www.tostmann.at

    Vienna
    Lena Hoschek
    A regular at the Berlin Fashion Week, Lena Hoschek creates rockabilly inspired vintage fashion which beautifully accentuates the feminine silhouette. Lena is also a huge Dirndl fan. She learned how to make them from her own grandmother, and has had considerable success with her own designs that combine traditional patterns with just the right amount of 50s fashion elements.
    www.lenahoschek.com

    I’ve always been proud to call myself a dressmaker rather than a designer.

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    Lena Hoschek

    Lena Hoschek: Dirndl goes High Fashion


    “My favorite epoch is 1875,” Lena told us. “The feminine hourglass shape is simply the ideal silhouette. It is reflected in the fashion of the 50s and in traditional regional Austrian wear.”

    Of course, 1875 happens to be when the dirndl surged in popularity with the Austrian upper class. Emperor Franz Joseph and his royal court were enamored with the dirndls and lederhosen they saw the country folks wearing in the Salzburg Lake District, and brought those styles back to Vienna.

    Lena points out that American fashion in the 1940s echoed many elements of traditional Alpine costumes. The movie stars of the 1940s and 1950s have provided inspiration for Lena, who especially likes Sophia Loren and Audrey Hepburn. Pin-up icon Bettie Page is another big influence on Lena’s vintage style.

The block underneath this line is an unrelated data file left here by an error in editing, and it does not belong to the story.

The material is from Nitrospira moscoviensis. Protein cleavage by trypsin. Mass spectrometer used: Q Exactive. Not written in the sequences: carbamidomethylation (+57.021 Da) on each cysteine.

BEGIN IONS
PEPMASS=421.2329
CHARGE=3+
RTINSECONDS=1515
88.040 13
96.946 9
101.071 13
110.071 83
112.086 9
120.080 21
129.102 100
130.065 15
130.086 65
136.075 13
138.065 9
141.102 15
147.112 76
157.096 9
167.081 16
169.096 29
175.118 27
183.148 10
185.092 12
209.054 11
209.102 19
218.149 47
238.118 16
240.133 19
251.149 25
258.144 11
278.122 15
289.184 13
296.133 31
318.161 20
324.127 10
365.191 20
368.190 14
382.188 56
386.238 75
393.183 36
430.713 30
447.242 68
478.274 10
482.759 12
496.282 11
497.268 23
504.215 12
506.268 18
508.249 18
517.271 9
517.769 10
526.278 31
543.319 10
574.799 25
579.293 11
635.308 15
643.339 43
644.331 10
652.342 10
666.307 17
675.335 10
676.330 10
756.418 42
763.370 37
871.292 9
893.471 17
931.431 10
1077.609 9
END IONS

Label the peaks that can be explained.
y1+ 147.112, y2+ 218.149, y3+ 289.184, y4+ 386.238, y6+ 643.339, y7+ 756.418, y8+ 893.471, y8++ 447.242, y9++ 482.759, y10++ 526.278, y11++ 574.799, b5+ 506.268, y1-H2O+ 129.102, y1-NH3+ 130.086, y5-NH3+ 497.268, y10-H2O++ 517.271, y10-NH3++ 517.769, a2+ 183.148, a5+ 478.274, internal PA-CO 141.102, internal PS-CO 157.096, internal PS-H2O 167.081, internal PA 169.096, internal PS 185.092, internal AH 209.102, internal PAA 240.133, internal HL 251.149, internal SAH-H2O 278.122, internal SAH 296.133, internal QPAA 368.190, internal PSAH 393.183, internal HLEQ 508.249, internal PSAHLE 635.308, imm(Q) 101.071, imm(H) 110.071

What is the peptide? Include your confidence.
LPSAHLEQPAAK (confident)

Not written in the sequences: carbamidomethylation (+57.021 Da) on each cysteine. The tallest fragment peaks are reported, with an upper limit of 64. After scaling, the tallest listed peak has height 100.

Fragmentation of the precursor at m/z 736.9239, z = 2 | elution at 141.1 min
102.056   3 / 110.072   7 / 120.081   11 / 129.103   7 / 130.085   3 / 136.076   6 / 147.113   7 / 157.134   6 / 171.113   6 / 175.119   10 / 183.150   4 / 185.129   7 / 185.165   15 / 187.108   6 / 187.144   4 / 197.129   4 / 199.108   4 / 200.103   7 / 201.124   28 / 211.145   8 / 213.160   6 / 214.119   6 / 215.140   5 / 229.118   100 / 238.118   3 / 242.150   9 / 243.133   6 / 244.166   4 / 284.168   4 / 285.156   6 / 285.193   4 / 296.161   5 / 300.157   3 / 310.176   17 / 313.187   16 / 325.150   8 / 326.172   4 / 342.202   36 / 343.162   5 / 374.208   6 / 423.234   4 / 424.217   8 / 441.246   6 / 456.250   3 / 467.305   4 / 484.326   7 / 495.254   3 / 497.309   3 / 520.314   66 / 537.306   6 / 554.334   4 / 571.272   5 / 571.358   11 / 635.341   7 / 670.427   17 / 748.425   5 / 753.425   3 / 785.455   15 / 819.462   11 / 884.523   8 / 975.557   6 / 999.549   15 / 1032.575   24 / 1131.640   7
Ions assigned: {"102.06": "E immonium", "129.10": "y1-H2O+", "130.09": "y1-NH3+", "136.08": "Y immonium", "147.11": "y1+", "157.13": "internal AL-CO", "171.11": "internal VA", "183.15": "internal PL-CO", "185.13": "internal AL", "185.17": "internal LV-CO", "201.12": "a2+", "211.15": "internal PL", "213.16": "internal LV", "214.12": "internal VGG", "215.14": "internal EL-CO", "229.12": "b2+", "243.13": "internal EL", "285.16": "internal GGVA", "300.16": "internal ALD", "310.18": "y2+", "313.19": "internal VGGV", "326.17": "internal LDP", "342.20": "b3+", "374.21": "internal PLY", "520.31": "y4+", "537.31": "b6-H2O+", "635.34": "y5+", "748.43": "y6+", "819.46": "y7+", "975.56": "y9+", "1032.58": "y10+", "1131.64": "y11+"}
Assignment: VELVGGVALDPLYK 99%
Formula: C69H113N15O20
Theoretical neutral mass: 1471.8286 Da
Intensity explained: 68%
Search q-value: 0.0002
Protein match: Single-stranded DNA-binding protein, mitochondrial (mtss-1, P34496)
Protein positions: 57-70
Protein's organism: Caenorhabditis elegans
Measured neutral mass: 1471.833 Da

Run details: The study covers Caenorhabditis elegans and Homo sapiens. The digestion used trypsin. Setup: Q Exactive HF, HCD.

“I’m often asked why I’m so drawn to the 50s. Even as a child, I loved nostalgia,” says Lena, who has fond memories of watching the 50s films that were shown on Austrian TV every Sunday when she was growing up.

    Whether Lena is designing an Austrian dirndl or the kind of exquisitely tailored 40s frock that Katy Perry was photographed wearing, her creative process remains the same.

    “The designs are all based on the fabrics,” Lena told us. “First fabric and colour are conceived and then we do the design.”

    Lena’s career trajectory has been amazing. After attending the world-renown Central Saint Martins in London, she interned with Vivienne Westwood (who also loves the dirndl and has famously said “There would be no ugliness in the world if every woman wore a dirndl.”) She returned to Graz to launch her own label at just 24, opening a small store attached to her studio. Three years later, she opened her retro-fabulous store in Vienna, where she now lives.

    “I’m often asked why I don’t move to London, Paris, or Milan,” she says. “But there’s nowhere in the world where I could work as creatively as Austria. The country, the people, the food – everything that makes it so attractive as a holiday destination. Those are the perfect sources of energy for doing grand work.”